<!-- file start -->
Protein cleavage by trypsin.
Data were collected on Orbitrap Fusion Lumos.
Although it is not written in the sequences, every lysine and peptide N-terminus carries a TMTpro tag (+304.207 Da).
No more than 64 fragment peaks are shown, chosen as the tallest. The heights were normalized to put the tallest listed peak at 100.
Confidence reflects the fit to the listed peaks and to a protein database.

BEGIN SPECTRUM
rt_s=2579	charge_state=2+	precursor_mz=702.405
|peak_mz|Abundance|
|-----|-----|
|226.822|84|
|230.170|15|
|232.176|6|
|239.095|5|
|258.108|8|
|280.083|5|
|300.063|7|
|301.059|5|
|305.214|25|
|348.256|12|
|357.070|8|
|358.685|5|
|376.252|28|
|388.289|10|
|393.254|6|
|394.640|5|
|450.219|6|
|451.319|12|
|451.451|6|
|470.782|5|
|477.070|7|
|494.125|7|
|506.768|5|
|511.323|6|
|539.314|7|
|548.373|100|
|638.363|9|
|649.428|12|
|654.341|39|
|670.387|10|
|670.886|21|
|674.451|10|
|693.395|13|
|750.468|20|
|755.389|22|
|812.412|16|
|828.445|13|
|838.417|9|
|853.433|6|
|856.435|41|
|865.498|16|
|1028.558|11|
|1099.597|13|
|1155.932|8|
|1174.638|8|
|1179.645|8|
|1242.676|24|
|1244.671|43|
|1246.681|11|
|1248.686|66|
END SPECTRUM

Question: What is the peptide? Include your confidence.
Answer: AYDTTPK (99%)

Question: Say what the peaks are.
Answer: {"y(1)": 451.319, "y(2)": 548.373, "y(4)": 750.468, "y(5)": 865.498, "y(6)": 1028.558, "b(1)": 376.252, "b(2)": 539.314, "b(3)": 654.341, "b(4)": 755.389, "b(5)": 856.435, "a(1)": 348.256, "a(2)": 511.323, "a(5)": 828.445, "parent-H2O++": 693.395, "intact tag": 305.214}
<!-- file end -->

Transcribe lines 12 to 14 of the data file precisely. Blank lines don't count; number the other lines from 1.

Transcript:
|232.176|6|
|239.095|5|
|258.108|8|